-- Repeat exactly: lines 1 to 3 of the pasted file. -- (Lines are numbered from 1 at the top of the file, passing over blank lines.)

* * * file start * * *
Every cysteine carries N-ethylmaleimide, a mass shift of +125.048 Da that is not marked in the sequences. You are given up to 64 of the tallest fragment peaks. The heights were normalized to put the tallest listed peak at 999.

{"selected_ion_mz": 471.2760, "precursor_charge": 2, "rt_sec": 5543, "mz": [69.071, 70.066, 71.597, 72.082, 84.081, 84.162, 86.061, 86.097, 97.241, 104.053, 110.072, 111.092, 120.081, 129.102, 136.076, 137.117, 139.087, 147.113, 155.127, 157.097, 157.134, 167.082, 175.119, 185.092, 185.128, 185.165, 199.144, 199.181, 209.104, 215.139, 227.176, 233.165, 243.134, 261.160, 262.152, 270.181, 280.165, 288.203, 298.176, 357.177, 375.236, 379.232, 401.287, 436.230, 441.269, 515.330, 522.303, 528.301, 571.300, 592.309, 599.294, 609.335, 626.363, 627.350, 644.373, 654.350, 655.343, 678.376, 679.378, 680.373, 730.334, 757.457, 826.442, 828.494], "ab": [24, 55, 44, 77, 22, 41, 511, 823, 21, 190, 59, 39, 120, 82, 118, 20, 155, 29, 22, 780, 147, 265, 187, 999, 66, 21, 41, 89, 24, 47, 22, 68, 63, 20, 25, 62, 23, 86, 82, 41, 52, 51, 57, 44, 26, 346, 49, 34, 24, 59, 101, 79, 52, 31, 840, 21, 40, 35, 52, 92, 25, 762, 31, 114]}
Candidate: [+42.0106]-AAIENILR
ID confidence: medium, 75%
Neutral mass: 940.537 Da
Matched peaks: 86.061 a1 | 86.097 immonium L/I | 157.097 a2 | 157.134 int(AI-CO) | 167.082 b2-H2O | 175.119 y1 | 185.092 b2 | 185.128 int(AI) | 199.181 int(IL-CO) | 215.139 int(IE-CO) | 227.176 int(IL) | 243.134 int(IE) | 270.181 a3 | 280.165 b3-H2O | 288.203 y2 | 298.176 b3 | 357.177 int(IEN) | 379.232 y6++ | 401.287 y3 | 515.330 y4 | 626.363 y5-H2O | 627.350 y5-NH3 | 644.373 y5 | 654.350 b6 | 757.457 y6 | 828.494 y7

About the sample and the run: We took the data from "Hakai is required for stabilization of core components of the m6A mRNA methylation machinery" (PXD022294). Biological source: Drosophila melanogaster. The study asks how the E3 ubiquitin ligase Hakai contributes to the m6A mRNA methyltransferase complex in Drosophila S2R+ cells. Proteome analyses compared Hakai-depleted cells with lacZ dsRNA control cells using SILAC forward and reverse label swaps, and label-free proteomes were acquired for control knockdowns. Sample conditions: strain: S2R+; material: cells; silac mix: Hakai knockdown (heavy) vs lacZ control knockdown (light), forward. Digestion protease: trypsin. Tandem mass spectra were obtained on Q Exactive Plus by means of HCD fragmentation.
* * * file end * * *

Every cysteine carries N-ethylmaleimide, a mass shift of +125.048 Da that is not marked in the sequences. You are given up to 64 of the tallest fragment peaks. The heights were normalized to put the tallest listed peak at 999.

{"selected_ion_mz": 471.2760, "precursor_charge": 2, "rt_sec": 5543, "mz": [69.071, 70.066, 71.597, 72.082, 84.081, 84.162, 86.061, 86.097, 97.241, 104.053, 110.072, 111.092, 120.081, 129.102, 136.076, 137.117, 139.087, 147.113, 155.127, 157.097, 157.134, 167.082, 175.119, 185.092, 185.128, 185.165, 199.144, 199.181, 209.104, 215.139, 227.176, 233.165, 243.134, 261.160, 262.152, 270.181, 280.165, 288.203, 298.176, 357.177, 375.236, 379.232, 401.287, 436.230, 441.269, 515.330, 522.303, 528.301, 571.300, 592.309, 599.294, 609.335, 626.363, 627.350, 644.373, 654.350, 655.343, 678.376, 679.378, 680.373, 730.334, 757.457, 826.442, 828.494], "ab": [24, 55, 44, 77, 22, 41, 511, 823, 21, 190, 59, 39, 120, 82, 118, 20, 155, 29, 22, 780, 147, 265, 187, 999, 66, 21, 41, 89, 24, 47, 22, 68, 63, 20, 25, 62, 23, 86, 82, 41, 52, 51, 57, 44, 26, 346, 49, 34, 24, 59, 101, 79, 52, 31, 840, 21, 40, 35, 52, 92, 25, 762, 31, 114]}
Candidate: [+42.0106]-AAIENILR